East Germany East Germany, officially the German Democratic Republic (GDR; german: Deutsche Demokratische Republik, , DDR, ), was a state that existed from 1949 to 1990 in eastern Eastern may refer to: Transportation *China Eastern Airlines, a current ...
until 1990 East German general election, free elections were held on 18 March 1990—the first November 1932 German federal election, since November 1932. The SED, renamed the Party of Democratic Socialism (Germany), Party of Democratic Socialism, was heavily defeated. Lothar de Maizière of the Christian Democratic Union (East Germany), East German Christian Democratic Union became Prime Minister on 4 April 1990 on a platform of speedy reunification with the West. The two Germanies were reunified into one nation on 3 October 1990 (for the first time after more 45 years since Potsdam Agreement on 1 August 1945). The Government of the Soviet Union, Kremlin's willingness to abandon such a strategically vital ally marked a dramatic change by the Soviet superpower and a fundamental paradigm shift in international relations, which until 1989 had been dominated by the East–West divide running through Berlin itself. The last Group of Soviet Forces in Germany, Russian troops left the territory of the former GDR, now part of a reunited Germany, Federal Republic of Germany, on 1 September 1994.


Czechoslovakia

The "Velvet Revolution" was a non-violent transition of power in Czechoslovakia from the Communist government to a parliamentary republic. On 17 November 1989, riot police suppressed a peaceful student demonstration in Prague, a day after a similar demonstration passed without incident in Bratislava. Although controversy continues over whether anyone died that night, that event sparked a series of popular demonstrations from 19 November to late December. By 20 November the number of peaceful protesters assembled in Prague had swelled from 200,000 the previous day to an estimated half-million. Five days later, the Letná Square protest held 800,000 people. On 24 November, the entire Communist Party leadership, including general secretary Miloš Jakeš, resigned. A two-hour general strike, involving all citizens of Czechoslovakia, was successfully held on 27 November. With the collapse of other Communist governments, and increasing street protests, the Communist Party of Czechoslovakia announced on 28 November 1989 that it would relinquish power and dismantle the single-party state. Barbed wire and other obstructions were removed from the border with West Germany and Austria in early December. On 10 December, President Gustáv Husák appointed the first largely non-Communist government in Czechoslovakia since 1948 and resigned. Alexander Dubček was elected speaker of the federal parliament on 28 December and Václav Havel the President of Czechoslovakia on 29 December 1989. In June 1990 Czechoslovakia held its first democratic elections since 1946. On 27 June 1991 the last Soviet troops were withdrawn from Czechoslovakia.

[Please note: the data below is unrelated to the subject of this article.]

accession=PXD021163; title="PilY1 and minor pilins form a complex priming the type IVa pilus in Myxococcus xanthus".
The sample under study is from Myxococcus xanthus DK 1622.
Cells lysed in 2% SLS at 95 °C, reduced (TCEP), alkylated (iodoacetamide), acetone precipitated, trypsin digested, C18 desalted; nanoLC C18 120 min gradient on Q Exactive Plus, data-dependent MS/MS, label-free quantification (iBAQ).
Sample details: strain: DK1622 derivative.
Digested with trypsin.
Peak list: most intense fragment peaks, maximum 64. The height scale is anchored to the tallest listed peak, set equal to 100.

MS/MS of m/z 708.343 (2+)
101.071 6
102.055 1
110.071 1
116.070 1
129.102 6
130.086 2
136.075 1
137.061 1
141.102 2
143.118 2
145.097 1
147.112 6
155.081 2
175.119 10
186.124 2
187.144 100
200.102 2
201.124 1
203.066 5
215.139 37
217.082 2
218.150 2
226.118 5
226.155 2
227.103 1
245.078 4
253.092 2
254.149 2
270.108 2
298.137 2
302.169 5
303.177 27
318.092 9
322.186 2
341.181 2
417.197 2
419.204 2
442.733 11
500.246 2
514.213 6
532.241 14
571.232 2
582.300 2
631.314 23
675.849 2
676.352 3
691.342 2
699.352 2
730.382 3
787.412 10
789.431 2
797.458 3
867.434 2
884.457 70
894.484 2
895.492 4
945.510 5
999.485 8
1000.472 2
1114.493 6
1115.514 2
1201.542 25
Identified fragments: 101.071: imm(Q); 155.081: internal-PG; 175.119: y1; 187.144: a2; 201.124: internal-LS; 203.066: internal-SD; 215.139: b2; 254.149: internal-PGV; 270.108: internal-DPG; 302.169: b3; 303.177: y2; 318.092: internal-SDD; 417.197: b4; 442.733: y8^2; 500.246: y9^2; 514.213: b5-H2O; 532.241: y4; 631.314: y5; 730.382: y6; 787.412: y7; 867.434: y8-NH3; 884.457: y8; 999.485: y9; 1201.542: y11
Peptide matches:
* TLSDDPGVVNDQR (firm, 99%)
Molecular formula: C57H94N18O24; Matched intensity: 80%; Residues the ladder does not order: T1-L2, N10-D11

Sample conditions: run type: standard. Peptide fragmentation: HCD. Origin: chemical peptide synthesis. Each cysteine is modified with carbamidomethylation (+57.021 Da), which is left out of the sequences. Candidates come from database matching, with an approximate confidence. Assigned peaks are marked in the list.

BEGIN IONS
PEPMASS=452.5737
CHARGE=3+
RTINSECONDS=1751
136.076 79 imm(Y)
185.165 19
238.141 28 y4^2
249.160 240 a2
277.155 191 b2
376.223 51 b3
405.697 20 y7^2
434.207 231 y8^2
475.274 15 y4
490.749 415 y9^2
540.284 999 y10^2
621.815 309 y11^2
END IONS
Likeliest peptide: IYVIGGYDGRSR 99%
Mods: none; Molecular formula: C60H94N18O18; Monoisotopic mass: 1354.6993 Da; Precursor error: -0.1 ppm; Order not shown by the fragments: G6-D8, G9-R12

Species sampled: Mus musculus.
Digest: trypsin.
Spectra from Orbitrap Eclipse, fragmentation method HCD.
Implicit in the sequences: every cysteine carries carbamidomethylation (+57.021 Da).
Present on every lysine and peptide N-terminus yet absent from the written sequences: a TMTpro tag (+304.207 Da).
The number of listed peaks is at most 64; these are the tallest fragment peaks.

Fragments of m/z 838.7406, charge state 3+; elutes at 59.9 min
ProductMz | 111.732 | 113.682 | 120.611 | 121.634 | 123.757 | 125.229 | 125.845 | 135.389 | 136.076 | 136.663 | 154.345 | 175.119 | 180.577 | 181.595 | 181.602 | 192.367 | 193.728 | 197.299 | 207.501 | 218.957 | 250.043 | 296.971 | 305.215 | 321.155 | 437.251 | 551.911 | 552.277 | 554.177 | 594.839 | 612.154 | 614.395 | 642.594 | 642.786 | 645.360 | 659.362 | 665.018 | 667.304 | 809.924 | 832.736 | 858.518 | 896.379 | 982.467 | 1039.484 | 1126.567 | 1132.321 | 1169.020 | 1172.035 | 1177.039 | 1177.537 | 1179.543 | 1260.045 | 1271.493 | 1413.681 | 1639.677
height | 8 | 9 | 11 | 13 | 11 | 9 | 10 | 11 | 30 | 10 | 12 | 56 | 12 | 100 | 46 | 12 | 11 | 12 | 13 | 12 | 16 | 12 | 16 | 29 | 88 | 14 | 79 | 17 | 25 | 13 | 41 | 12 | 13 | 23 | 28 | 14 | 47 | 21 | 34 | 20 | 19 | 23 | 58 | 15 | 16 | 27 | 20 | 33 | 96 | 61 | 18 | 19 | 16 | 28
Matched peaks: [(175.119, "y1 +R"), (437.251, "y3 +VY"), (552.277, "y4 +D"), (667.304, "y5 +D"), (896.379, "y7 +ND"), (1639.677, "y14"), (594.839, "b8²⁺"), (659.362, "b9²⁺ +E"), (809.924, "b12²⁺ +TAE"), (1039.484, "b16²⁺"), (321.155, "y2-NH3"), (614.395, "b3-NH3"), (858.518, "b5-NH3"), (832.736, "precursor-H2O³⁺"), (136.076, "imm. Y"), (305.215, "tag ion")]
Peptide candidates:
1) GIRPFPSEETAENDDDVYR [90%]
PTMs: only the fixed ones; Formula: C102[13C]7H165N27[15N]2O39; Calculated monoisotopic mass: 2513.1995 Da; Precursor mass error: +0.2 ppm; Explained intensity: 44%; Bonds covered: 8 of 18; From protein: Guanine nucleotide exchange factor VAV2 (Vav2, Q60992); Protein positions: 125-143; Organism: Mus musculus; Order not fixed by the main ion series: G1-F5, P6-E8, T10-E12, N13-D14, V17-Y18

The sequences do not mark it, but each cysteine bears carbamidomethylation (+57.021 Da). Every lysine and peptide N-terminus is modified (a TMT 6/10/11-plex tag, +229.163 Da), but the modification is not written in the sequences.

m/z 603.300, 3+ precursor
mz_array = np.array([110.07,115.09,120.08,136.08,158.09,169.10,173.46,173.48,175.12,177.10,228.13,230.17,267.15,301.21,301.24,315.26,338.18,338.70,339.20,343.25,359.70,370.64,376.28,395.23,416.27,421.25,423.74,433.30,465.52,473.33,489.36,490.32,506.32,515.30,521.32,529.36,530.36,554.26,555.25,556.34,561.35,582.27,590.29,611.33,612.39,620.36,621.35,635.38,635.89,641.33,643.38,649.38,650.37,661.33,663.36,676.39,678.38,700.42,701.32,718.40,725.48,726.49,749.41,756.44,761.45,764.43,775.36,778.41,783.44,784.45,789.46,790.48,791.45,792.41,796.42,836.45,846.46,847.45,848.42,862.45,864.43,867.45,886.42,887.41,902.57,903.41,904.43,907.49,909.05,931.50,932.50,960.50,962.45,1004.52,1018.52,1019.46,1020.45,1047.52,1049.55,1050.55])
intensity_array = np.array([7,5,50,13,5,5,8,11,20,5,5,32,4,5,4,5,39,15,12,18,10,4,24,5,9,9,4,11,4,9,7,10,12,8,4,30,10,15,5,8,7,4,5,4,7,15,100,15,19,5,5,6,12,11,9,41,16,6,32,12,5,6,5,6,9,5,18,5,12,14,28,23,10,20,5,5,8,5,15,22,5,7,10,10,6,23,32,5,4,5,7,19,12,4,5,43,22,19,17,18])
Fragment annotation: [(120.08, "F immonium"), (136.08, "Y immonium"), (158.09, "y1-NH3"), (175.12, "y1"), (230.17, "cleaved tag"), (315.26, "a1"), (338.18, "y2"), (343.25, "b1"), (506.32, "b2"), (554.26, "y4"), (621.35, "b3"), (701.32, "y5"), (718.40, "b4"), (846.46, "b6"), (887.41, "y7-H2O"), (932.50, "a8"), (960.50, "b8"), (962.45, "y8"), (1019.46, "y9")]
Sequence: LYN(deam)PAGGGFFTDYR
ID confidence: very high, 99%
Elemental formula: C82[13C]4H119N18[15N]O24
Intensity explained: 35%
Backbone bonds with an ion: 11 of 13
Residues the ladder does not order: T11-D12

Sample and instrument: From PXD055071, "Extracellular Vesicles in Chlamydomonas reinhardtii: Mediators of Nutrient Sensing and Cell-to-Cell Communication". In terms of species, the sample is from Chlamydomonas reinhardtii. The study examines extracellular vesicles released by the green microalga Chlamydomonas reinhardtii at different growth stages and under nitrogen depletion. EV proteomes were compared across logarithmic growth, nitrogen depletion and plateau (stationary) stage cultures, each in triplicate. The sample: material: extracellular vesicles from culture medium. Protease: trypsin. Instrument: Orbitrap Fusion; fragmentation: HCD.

Bulgaria

In October and November 1989, demonstrations on ecological issues were staged in Sofia, where demands for political reform were also voiced. The demonstrations were suppressed, but on 10 November 1989 (the day after the Berlin Wall was breached) Bulgaria's long-serving leader Todor Zhivkov was ousted by his Politburo. He was succeeded by a considerably more liberal Communist, former foreign minister Petar Mladenov. Moscow apparently approved the leadership change, as Zhivkov had been opposed to Gorbachev's policies. The new regime immediately repealed restrictions on free speech and assembly, which led to the first mass demonstration on 17 November, as well as the formation of anti-communist movements. Nine of them united as the Union of Democratic Forces (Bulgaria), Union of Democratic Forces (UDF) on 7 December. The UDF was not satisfied with Zhivkov's ouster, and demanded additional democratic reforms, most importantly the removal of the constitutionally mandated leading role of the Bulgarian Communist Party. Mladenov announced on 11 December 1989 that the Communist Party would abandon its monopoly on power, and that multiparty elections would be held the following year. In February 1990, the Bulgarian legislature deleted the portion of the constitution about the "leading role" of the Communist Party. Eventually, it was decided that a round table on the Polish model would be held in 1990 and elections held by June 1990. The round table took place from 3 January to 14 May 1990, at which an agreement was reached on the transition to democracy. The Communist Party abandoned Marxism–Leninism on 3 April 1990 and renamed itself as the Bulgarian Socialist Party. In June 1990 the first free elections since 1931 were held, won by the Bulgarian Socialist Party.


Romania